One of the programs that I offer is called Family Integration, which normally focuses on bringing home baby – and how to make sure that the family dog is ready for and accepting of the new family member. I also counsel families about step-family integration, and have published an article in Animal Wellness Magazine about that very subject. In most of these counseling sessions, there are children involved, which become my primary focus in the training program, as they are most often the primary focus of and most complicated part of the integration from the dog’s perspective. However, this is not always the case, as I discovered recently in my own life.
Last summer, I adopted a 3 year old Boxer named Toby. I’m often thankful that he landed in my experienced hands, as he is certainly a challenging dog (putting it nicely, since he’s right here next to me!). During the time I have had him, Toby and I have lived alone in our little Oakville apartment, and have developed quite a bond. A Boxer’s natural tendency is to protect, and although I am top dog in this home, being a woman certainly increases his drive to protect me. Toby is by no means an aggressive dog, in fact he is quite the clown, but in the appropriate situations, he has proven himself to be my guard at my command, and in a controlled manner.
Imagine his surprise when Mom comes home one day with this strange guy beside her! And how confusing it is that this man, as opposed to all other men (except his grandpa – my Dad), is allowed to put his arms around her and hold her! In Toby’s canine mind, this must be a display of dominance, and a disturbing observation that may be challenging his Mom’s position of Alpha in the home! What the heck is happening to the balance we once had! And, how is Toby to respond to such a display with no guidance from the Alpha, no indication to attack this possible intruder! So, initially, Toby tried to jump between us, made a lot of confused noises (Boxer talk), and generally got pretty nervous around this new guy. Although, when no threat was being made towards me, he sure did try his hardest to make best friends with my boyfriend, hoping they could conspire together to overthrow the Queen I’m sure. This commradery was quickly swayed when he was no longer allowed to spend the whole night on the bed, which clearly knocked him down a peg in the chain of command. But, he quickly discovered that he had this really cozy thing called a ‘dog bed’ (imagine that!), and found that having this place to sleep with no human feet kicking him in the night wasn’t such a bad thing.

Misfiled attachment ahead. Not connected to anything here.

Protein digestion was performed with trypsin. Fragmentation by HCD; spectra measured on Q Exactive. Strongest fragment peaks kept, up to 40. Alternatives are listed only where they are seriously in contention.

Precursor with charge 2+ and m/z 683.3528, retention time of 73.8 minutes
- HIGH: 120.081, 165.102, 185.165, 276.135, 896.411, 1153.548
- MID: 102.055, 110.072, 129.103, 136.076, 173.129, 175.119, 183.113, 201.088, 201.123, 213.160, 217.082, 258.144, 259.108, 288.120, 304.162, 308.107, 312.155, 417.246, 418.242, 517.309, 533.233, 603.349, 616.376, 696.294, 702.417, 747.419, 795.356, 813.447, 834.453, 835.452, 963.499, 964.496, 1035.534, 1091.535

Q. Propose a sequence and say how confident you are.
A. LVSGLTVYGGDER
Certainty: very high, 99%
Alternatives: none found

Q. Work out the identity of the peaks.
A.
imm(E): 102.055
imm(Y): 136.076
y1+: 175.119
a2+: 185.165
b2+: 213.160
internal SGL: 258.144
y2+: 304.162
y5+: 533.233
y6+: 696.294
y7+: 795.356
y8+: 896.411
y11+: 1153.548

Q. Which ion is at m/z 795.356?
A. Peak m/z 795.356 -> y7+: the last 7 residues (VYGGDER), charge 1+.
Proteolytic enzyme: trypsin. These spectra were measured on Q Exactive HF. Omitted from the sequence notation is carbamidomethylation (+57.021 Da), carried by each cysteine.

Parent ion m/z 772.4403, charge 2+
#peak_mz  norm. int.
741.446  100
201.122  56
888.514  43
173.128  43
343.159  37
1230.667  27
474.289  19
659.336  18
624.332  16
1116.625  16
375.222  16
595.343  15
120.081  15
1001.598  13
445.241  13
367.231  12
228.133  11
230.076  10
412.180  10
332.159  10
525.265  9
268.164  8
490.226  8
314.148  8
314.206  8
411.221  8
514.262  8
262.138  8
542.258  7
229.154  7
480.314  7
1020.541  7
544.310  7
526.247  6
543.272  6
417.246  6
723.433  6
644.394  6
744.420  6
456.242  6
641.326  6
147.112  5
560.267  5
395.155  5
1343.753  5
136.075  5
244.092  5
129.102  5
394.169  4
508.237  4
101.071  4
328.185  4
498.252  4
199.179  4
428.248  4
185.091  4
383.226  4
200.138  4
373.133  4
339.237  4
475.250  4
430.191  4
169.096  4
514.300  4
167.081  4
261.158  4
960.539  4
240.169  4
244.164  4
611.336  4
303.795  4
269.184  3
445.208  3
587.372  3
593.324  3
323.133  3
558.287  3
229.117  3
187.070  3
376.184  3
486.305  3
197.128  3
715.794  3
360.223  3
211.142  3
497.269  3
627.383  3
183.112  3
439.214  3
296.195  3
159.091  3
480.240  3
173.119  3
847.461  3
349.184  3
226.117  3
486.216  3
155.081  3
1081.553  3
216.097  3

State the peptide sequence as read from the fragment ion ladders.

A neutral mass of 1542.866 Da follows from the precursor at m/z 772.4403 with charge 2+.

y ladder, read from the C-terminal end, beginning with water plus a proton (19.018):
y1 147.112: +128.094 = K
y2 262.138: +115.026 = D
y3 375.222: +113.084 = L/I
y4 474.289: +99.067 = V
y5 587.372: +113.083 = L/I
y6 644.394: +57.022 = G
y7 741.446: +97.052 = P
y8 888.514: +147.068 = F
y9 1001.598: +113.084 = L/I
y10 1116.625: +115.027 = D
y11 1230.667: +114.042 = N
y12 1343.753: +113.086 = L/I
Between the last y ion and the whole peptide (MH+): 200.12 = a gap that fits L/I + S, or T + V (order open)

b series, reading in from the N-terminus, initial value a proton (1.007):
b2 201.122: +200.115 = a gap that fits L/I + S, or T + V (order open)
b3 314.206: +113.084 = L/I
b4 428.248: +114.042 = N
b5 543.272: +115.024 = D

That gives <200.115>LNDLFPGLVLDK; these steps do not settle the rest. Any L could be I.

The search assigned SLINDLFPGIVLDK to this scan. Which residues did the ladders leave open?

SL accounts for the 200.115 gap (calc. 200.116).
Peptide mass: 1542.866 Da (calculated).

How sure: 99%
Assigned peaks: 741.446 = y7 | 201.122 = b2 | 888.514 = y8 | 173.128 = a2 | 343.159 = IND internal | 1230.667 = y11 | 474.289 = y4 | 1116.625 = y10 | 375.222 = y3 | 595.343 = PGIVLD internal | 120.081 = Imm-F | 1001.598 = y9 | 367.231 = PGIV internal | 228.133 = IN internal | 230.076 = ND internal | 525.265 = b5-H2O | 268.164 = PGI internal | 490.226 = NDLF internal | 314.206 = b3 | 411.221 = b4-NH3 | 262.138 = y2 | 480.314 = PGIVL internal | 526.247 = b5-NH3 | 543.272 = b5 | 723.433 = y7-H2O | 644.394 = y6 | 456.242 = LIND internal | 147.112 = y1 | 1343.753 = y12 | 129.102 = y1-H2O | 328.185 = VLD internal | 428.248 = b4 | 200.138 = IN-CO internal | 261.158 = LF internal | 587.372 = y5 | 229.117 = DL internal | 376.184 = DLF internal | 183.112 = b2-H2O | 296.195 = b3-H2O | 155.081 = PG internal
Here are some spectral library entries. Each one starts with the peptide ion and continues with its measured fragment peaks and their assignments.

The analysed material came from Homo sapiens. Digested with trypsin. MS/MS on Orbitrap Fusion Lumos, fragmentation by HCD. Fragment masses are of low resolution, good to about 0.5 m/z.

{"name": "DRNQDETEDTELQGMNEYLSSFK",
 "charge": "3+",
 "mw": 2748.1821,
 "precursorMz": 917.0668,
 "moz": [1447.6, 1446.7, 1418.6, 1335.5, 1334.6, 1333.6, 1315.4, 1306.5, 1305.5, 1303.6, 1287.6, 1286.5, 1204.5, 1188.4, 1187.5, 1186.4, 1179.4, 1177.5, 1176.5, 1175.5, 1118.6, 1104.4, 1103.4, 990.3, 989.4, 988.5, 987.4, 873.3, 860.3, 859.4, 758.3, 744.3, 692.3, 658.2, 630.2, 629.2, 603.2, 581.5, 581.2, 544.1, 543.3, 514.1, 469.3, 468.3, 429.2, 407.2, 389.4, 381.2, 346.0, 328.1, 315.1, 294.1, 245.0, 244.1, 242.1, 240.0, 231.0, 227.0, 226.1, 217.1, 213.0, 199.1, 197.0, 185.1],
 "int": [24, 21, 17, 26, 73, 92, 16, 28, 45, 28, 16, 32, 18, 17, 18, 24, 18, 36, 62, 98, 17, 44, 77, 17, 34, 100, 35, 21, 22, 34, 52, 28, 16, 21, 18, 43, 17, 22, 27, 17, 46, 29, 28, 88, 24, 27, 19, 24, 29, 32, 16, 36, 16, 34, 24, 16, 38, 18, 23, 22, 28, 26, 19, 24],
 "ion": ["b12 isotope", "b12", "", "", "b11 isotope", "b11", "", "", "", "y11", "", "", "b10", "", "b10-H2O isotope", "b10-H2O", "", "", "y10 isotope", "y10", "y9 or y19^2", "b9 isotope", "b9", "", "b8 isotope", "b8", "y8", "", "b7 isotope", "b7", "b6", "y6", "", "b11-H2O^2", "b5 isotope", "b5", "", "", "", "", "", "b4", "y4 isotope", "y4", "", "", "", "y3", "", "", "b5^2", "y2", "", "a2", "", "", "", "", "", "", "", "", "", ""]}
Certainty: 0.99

Then there is the issue of my boyfriend, and often me, smelling of this strange Chocolate Lab that Toby had never met before. We decided to let both of our dogs meet in an off leash park, and you could practically see the lightbulbs go off in their heads when they realized “you’re the ‘other’ dog I’ve been smelling on my human all this time!”, and off they went to consort about the weird intruder on their human’s bond with them. After the successful greeting, Toby and my boyfriend’s dog Misha were happy to share each other’s home with one another, and a sigh of relief was breathed on both of our parts. Our dogs are extremely important parts of our lives, and being able to blend a happy family was an important step in our relationship.
Amongst much hilarity, Toby has accepted my boyfriend in ‘our’ life together, and even misses him now if he’s away for an extended period on business. The key elements in developing his relationship with the new man in his life were consistency in his schedule, maintaining his cuddle time with me, and learning to rely equally on both of us for his needs. My boyfriend frequently takes Toby for walks ‘just the boys’, feeds him meals, and encourages play time and training time when they are together. Therefore, he was no longer a ‘strange man’, but quickly became ‘Daddy’, and as important to Toby as I am. As a couple, we also addressed the costs associated with Toby, and my dedication to his veterinary, behavioural and nutritional needs, and were able to move forward without any shocking financial costs or lifestyle decisions.
We often don’t consider how life changes can affect our dogs, but if we recognize their responses to the new human in their life, and make the interactions positive, they will quickly accept that there is a new dynamic at home, and it’s ok. Even small adjustments, like a new home or a new job, can impact your dog’s idea of daily life. If we can begin to assess how these changes affect us as humans, we can better understand how they affect our canine partners as well.